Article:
Posts Tagged ‘social media’

Brand engagement is in a big state of change right now, with the push to add SEO, social media, video and mobile to your outbound marketing; understanding how to get a ROI and what the right mix is can be challenging.

You’re invited to attend: The Right Web 3.0 Marketing Mix Workshop w/Case Studies on Why You Need to Cover Your Bases Workshop

Thursday, January 28th 2010 at 9 AM PST / Noon ET

We created this workshop to answer the most common questions that our clients are asking and give you practical “use cases” to help you determine what will work best for your brand.

During this 3 hour workshop will be examining each of the key elements you need to consider as you engage with Web 3.0 marketing tools and determine what the right mix should be for you to launch a brand, new product or expand your current reach. We will do this by taking several examples from different client case studies and discuss the importance of Video, SEO, Social Networking and community (yes, Twitter is part of it), and mobile as part of your marketing strategy and talk about how we helped each of these organizations from start to the end result.

We will also go through a recent case study for an online, LIVE streaming community was developed and created by Key Practices. This “social TV portal” broadcasts 90 weekly streaming video web chat shows and has a social networking community; and has grown to be one of the highest trafficked sites for the mom market in less than 6 months. We will also talk about several ways to use new media and social media in the right time and place to build buzz and brand engagement.

The key takeaways from this workshop will be how-to get your baseline set for understanding where your brand is online as well as how to hone in and engage with your target audience. We will cover the basics of SEO, Social Media, Mobile, Video and how it is important to tie these tools all together with your overall marketing plan.

We will also leave an hour open at the end to answer any questions submitted during the registration process as well as answer questions at the end of the session from what we covered during the workshop.

Several Case Studies Will Be Reviewed: Industry cases studies include: software, retail, business services and social networking.

Register Today: Thursday, January 28th 2010 at 9 AM PST / Noon ET

The cost of of this workshop is $74.95 and all workshop attendees will receive copies of all materials shared as well as a discount on any future services needed from Key Practices.


Usually we don’t take on new clients without doing a full “background” check on them. No, not the kind you’re thinking of, it’s our sanity check really. Like a doctor, it’s hard to prescribe a remedy without understanding what’s going on in your system.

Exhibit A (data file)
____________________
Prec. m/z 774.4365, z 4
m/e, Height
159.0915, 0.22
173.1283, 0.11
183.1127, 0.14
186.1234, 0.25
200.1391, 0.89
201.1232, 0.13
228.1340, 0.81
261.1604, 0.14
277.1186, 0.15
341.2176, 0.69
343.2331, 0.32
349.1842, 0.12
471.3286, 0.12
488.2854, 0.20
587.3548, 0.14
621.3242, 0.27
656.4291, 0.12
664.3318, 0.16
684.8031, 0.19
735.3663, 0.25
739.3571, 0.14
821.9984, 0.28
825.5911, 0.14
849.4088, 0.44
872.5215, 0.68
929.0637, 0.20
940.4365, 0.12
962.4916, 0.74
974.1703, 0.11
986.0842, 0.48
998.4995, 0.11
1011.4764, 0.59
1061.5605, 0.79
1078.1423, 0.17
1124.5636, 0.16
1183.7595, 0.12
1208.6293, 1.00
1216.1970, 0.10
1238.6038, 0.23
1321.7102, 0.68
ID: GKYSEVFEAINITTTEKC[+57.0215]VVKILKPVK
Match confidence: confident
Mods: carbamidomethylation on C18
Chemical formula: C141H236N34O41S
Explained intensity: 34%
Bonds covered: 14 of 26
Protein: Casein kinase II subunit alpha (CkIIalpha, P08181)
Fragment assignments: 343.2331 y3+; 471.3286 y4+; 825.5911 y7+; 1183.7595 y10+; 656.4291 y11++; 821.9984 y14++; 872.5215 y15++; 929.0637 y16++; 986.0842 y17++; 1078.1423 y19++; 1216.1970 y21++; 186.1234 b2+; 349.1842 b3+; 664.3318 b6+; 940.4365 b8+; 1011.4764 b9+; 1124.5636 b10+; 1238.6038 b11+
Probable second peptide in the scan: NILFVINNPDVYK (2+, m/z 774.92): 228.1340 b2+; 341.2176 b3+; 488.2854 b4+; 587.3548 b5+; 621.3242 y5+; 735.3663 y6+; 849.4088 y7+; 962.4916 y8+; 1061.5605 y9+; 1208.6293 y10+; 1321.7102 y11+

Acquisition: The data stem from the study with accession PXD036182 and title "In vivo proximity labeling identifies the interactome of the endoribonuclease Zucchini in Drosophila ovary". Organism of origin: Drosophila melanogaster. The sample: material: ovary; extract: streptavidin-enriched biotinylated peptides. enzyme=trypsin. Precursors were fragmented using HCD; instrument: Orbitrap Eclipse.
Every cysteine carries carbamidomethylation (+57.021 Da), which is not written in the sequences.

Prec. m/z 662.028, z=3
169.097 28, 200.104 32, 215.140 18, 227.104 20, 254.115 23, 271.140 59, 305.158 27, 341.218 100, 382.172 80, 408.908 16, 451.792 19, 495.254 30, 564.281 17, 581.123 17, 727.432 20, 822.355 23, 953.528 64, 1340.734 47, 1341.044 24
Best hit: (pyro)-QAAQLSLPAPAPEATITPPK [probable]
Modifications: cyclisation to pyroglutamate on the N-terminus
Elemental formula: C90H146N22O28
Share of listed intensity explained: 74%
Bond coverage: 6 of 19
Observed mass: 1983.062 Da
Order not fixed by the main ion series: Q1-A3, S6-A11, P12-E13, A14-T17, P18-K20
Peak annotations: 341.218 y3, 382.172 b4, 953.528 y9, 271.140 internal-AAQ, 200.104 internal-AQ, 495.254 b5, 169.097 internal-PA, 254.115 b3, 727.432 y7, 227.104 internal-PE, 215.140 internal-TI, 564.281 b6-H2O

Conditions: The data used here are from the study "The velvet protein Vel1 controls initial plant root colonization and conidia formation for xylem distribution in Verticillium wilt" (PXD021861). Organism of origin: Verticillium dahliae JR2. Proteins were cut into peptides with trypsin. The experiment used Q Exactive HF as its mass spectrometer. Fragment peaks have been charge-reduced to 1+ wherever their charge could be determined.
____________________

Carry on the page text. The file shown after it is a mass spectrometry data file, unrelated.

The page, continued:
We start out by running a series of reports from your website performance and optimization to who your competition is (top 5) in search. From there we do our “who’s your customer” analysis. There’s nothing worse than not understanding who your customer is and how they search for your services. Once we complete that we can start with the comparative analysis on strengths and weaknesses (SWOT Analysis, the strategic planning method used to evaluate Strengths, Weaknesses, Opportunities, and Threats).

Brand engagement is in a big state of change right now, with the push to add social media and mobile to your marketing, understanding how to get your ROI and what the right mix is can be challenging.

If you’re a brand that has an agency that manages this for you, it’s time to look at them and see if they have really gotten it figured out. So often we see a disconnect on how to blend the right mix together it might take several campaigns to get it right and then again, how will you know?

There are over 300K social media “experts” on Twitter right now. Just because you have blogging, twitter and Facebook figured out – does not mean you know how to mix them together with traditional marketing, video, mobile, advertising – off and online and optimize search.

Case Study - Changing Education to TrainingWant to get your 2010 marketing strategy bases covered? Even if it is just a sanity check to see what the options are for your brand? Engage with a full-service marketing group like Key Practices. Sometimes it’s as easy as changing one word on how you are marketing yourself to be found by those seeking your services.

Connect with us for our 2010 SWOT: Traditional Marketing, Social Media Marketing, Video and Web 3.0 analysis report.

I was reading Jeffbullas’s blog earlier about the 25.4 BILLION reasons why search engines want social media video and pulled this paragraph to comment on: “Comscore announced in August 2009 that over 25.4 Billion video views ocurred in the USA alone (Yes…. Billions not millions). This is up from 14.3 Billion In December 2008. This is a 78% increase in just 8 months. Google’s sites such as YouTube  had a 39% market share with the closest competitor being Microsoft sites with 2.2%. (Google owns YouTube by the way).”

For us, it’s great to see this validation by ways of numbers and the more articles like this that are shared helps in client meetings when we are proposing a mix that includes video.

One thing we know is that you can’t expect to post some videos to YouTube and make millions for your clients. An experienced, full-service marketer is always looking for the value of the product to solve the “consumer of the products” problem AKA “pain points”.